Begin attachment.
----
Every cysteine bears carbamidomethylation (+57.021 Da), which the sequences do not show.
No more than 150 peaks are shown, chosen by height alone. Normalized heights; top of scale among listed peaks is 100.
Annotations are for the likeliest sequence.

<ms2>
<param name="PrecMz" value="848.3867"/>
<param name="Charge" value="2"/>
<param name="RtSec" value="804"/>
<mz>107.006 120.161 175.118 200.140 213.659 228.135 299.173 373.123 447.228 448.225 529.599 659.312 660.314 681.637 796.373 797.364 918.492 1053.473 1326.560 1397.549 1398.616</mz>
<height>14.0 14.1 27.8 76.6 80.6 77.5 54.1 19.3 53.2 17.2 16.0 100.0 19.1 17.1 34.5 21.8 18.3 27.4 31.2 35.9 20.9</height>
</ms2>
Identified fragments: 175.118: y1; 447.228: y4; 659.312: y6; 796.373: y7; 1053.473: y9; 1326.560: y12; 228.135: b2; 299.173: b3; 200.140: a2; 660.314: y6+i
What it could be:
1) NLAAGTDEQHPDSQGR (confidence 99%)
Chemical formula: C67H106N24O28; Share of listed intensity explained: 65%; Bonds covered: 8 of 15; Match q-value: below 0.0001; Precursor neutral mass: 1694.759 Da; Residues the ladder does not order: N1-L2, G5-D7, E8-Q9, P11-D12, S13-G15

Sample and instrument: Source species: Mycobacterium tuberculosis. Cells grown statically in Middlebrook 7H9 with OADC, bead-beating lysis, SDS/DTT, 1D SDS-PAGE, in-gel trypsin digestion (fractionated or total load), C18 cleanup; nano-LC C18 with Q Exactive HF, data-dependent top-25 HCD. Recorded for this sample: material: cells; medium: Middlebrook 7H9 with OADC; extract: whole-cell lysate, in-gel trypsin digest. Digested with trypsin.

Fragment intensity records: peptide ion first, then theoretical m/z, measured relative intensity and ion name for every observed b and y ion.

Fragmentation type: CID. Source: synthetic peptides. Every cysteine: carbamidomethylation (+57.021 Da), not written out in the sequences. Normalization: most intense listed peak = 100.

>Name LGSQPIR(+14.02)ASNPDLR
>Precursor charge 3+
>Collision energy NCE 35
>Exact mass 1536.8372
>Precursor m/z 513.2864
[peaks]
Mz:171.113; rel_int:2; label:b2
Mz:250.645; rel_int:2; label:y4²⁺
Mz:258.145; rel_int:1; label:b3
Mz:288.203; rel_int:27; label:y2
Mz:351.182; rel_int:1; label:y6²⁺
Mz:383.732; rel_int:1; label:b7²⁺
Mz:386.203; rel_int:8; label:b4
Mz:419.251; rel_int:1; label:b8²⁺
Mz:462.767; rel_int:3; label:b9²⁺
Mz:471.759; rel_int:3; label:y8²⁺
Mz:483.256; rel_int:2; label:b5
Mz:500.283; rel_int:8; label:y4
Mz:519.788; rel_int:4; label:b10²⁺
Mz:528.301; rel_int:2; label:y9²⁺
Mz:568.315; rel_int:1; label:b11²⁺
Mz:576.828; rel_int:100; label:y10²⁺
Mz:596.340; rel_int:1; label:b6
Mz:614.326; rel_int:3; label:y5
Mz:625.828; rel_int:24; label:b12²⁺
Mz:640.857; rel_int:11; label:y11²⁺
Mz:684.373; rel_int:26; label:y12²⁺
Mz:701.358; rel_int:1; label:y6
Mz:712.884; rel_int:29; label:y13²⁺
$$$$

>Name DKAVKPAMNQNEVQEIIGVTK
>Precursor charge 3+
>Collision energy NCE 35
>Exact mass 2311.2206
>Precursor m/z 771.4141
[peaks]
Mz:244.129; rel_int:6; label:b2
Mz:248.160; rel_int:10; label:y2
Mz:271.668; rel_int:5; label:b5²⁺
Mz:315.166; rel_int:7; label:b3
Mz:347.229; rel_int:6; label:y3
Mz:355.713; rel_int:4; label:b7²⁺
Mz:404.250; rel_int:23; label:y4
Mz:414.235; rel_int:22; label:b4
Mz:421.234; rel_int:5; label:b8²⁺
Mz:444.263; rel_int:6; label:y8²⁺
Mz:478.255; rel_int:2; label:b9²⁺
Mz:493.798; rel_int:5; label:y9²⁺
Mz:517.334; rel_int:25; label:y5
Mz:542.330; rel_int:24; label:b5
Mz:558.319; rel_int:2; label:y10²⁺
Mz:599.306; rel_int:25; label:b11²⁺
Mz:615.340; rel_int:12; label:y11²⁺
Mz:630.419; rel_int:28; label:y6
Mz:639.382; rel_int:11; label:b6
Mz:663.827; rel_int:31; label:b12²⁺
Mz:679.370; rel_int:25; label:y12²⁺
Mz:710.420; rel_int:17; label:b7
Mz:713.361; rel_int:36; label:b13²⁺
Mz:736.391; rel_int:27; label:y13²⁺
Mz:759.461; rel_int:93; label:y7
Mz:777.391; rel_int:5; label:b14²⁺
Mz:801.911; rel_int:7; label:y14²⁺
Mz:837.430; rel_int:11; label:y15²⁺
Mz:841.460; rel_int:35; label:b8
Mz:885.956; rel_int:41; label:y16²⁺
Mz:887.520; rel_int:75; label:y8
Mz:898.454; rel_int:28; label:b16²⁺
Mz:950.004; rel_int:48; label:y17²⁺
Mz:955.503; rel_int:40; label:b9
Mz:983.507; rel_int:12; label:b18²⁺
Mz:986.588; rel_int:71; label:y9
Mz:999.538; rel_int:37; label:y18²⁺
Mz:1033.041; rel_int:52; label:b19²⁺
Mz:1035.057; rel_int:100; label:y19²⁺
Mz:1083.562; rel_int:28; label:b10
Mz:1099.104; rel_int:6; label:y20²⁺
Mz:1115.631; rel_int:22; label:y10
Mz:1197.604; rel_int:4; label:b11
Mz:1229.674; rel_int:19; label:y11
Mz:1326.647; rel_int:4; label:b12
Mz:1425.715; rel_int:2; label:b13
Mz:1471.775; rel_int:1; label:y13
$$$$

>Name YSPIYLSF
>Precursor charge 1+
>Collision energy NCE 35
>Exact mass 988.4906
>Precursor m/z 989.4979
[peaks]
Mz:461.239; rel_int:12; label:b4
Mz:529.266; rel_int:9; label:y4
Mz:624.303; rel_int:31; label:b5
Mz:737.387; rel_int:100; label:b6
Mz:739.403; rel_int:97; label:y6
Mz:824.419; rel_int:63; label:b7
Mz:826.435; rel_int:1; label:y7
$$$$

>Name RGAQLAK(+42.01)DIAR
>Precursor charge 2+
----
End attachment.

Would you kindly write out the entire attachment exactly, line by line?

Every cysteine bears carbamidomethylation (+57.021 Da), which the sequences do not show.
No more than 150 peaks are shown, chosen by height alone. Normalized heights; top of scale among listed peaks is 100.
Annotations are for the likeliest sequence.

<ms2>
<param name="PrecMz" value="848.3867"/>
<param name="Charge" value="2"/>
<param name="RtSec" value="804"/>
<mz>107.006 120.161 175.118 200.140 213.659 228.135 299.173 373.123 447.228 448.225 529.599 659.312 660.314 681.637 796.373 797.364 918.492 1053.473 1326.560 1397.549 1398.616</mz>
<height>14.0 14.1 27.8 76.6 80.6 77.5 54.1 19.3 53.2 17.2 16.0 100.0 19.1 17.1 34.5 21.8 18.3 27.4 31.2 35.9 20.9</height>
</ms2>
Identified fragments: 175.118: y1; 447.228: y4; 659.312: y6; 796.373: y7; 1053.473: y9; 1326.560: y12; 228.135: b2; 299.173: b3; 200.140: a2; 660.314: y6+i
What it could be:
1) NLAAGTDEQHPDSQGR (confidence 99%)
Chemical formula: C67H106N24O28; Share of listed intensity explained: 65%; Bonds covered: 8 of 15; Match q-value: below 0.0001; Precursor neutral mass: 1694.759 Da; Residues the ladder does not order: N1-L2, G5-D7, E8-Q9, P11-D12, S13-G15

Sample and instrument: Source species: Mycobacterium tuberculosis. Cells grown statically in Middlebrook 7H9 with OADC, bead-beating lysis, SDS/DTT, 1D SDS-PAGE, in-gel trypsin digestion (fractionated or total load), C18 cleanup; nano-LC C18 with Q Exactive HF, data-dependent top-25 HCD. Recorded for this sample: material: cells; medium: Middlebrook 7H9 with OADC; extract: whole-cell lysate, in-gel trypsin digest. Digested with trypsin.

Fragment intensity records: peptide ion first, then theoretical m/z, measured relative intensity and ion name for every observed b and y ion.

Fragmentation type: CID. Source: synthetic peptides. Every cysteine: carbamidomethylation (+57.021 Da), not written out in the sequences. Normalization: most intense listed peak = 100.

>Name LGSQPIR(+14.02)ASNPDLR
>Precursor charge 3+
>Collision energy NCE 35
>Exact mass 1536.8372
>Precursor m/z 513.2864
[peaks]
Mz:171.113; rel_int:2; label:b2
Mz:250.645; rel_int:2; label:y4²⁺
Mz:258.145; rel_int:1; label:b3
Mz:288.203; rel_int:27; label:y2
Mz:351.182; rel_int:1; label:y6²⁺
Mz:383.732; rel_int:1; label:b7²⁺
Mz:386.203; rel_int:8; label:b4
Mz:419.251; rel_int:1; label:b8²⁺
Mz:462.767; rel_int:3; label:b9²⁺
Mz:471.759; rel_int:3; label:y8²⁺
Mz:483.256; rel_int:2; label:b5
Mz:500.283; rel_int:8; label:y4
Mz:519.788; rel_int:4; label:b10²⁺
Mz:528.301; rel_int:2; label:y9²⁺
Mz:568.315; rel_int:1; label:b11²⁺
Mz:576.828; rel_int:100; label:y10²⁺
Mz:596.340; rel_int:1; label:b6
Mz:614.326; rel_int:3; label:y5
Mz:625.828; rel_int:24; label:b12²⁺
Mz:640.857; rel_int:11; label:y11²⁺
Mz:684.373; rel_int:26; label:y12²⁺
Mz:701.358; rel_int:1; label:y6
Mz:712.884; rel_int:29; label:y13²⁺
$$$$

>Name DKAVKPAMNQNEVQEIIGVTK
>Precursor charge 3+
>Collision energy NCE 35
>Exact mass 2311.2206
>Precursor m/z 771.4141
[peaks]
Mz:244.129; rel_int:6; label:b2
Mz:248.160; rel_int:10; label:y2
Mz:271.668; rel_int:5; label:b5²⁺
Mz:315.166; rel_int:7; label:b3
Mz:347.229; rel_int:6; label:y3
Mz:355.713; rel_int:4; label:b7²⁺
Mz:404.250; rel_int:23; label:y4
Mz:414.235; rel_int:22; label:b4
Mz:421.234; rel_int:5; label:b8²⁺
Mz:444.263; rel_int:6; label:y8²⁺
Mz:478.255; rel_int:2; label:b9²⁺
Mz:493.798; rel_int:5; label:y9²⁺
Mz:517.334; rel_int:25; label:y5
Mz:542.330; rel_int:24; label:b5
Mz:558.319; rel_int:2; label:y10²⁺
Mz:599.306; rel_int:25; label:b11²⁺
Mz:615.340; rel_int:12; label:y11²⁺
Mz:630.419; rel_int:28; label:y6
Mz:639.382; rel_int:11; label:b6
Mz:663.827; rel_int:31; label:b12²⁺
Mz:679.370; rel_int:25; label:y12²⁺
Mz:710.420; rel_int:17; label:b7
Mz:713.361; rel_int:36; label:b13²⁺
Mz:736.391; rel_int:27; label:y13²⁺
Mz:759.461; rel_int:93; label:y7
Mz:777.391; rel_int:5; label:b14²⁺
Mz:801.911; rel_int:7; label:y14²⁺
Mz:837.430; rel_int:11; label:y15²⁺
Mz:841.460; rel_int:35; label:b8
Mz:885.956; rel_int:41; label:y16²⁺
Mz:887.520; rel_int:75; label:y8
Mz:898.454; rel_int:28; label:b16²⁺
Mz:950.004; rel_int:48; label:y17²⁺
Mz:955.503; rel_int:40; label:b9
Mz:983.507; rel_int:12; label:b18²⁺
Mz:986.588; rel_int:71; label:y9
Mz:999.538; rel_int:37; label:y18²⁺
Mz:1033.041; rel_int:52; label:b19²⁺
Mz:1035.057; rel_int:100; label:y19²⁺
Mz:1083.562; rel_int:28; label:b10
Mz:1099.104; rel_int:6; label:y20²⁺
Mz:1115.631; rel_int:22; label:y10
Mz:1197.604; rel_int:4; label:b11
Mz:1229.674; rel_int:19; label:y11
Mz:1326.647; rel_int:4; label:b12
Mz:1425.715; rel_int:2; label:b13
Mz:1471.775; rel_int:1; label:y13
$$$$

>Name YSPIYLSF
>Precursor charge 1+
>Collision energy NCE 35
>Exact mass 988.4906
>Precursor m/z 989.4979
[peaks]
Mz:461.239; rel_int:12; label:b4
Mz:529.266; rel_int:9; label:y4
Mz:624.303; rel_int:31; label:b5
Mz:737.387; rel_int:100; label:b6
Mz:739.403; rel_int:97; label:y6
Mz:824.419; rel_int:63; label:b7
Mz:826.435; rel_int:1; label:y7
$$$$

>Name RGAQLAK(+42.01)DIAR
>Precursor charge 2+